Saving Private Ryan comes so, so close to escaping Tolstoy’s final criticism centered on the idea of a heroic death. Tolstoy describes a fictional account of two brothers in “Sevastopol in August”—one an experienced officer and the other a fresh conscript. In this account, Tolstoy touches on both seemingly courageous and cowardly actions in the pursuit of such heroism. Yet again, Captain Miller takes center stage. Having figuratively laid the bodies of his men at Private Ryan’s feet and stared down a German tank, the Captain orders Ryan to “earn this” with his last breath. This sacrifice is just as futile as Mikhail’s. Nothing is to be gained by this selfish martyrdom, yet men continue to make these same mistakes decades, even centuries later.

Both narratives, through varying degrees of fiction, shed light on the realities of war. However, in Tolstoy’s story, there is no hero or single objective that could be considered the central narrative focus. Instead, the hero of the Sevastopol Sketches is truth itself. The truth is, as Tolstoy alludes during “Sevastopol in May,” that war itself is not a spontaneous madness, but is one perpetuated endlessly by the madness of men. Truth, on the other hand, is the villain of Saving Private Ryan. The entirety of the movie happens within a flashback of an old man come to visit the grave of someone he never knew. Ryan has come to ask if he has fulfilled his orders and “earned” all of the lives given in exchange for his. He cries and begs his wife to tell him that he is a good man. This isn’t because he believes her words will absolve him; were it that simple, he wouldn’t be carrying the burden decades later. He does this because he already knows the truth: that this is impossible. In the end, this shows that war never changes, only the weapons and battlefields do.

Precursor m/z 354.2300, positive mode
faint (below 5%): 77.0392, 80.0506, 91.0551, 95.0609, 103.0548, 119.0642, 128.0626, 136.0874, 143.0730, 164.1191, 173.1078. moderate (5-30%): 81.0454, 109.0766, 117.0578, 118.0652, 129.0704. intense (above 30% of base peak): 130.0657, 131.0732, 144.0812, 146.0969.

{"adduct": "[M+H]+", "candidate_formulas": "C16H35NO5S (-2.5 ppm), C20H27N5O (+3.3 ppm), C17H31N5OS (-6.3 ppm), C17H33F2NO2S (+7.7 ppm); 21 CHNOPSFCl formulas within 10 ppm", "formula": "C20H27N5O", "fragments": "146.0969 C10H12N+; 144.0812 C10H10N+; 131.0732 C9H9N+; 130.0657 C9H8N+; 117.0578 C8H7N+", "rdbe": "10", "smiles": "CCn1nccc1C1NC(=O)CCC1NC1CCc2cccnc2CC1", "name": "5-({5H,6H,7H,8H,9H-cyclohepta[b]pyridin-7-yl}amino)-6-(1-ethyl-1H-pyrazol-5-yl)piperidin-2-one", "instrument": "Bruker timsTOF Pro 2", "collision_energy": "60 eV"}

Joseph Pearce is an advanced undergraduate student at the University of Kansas.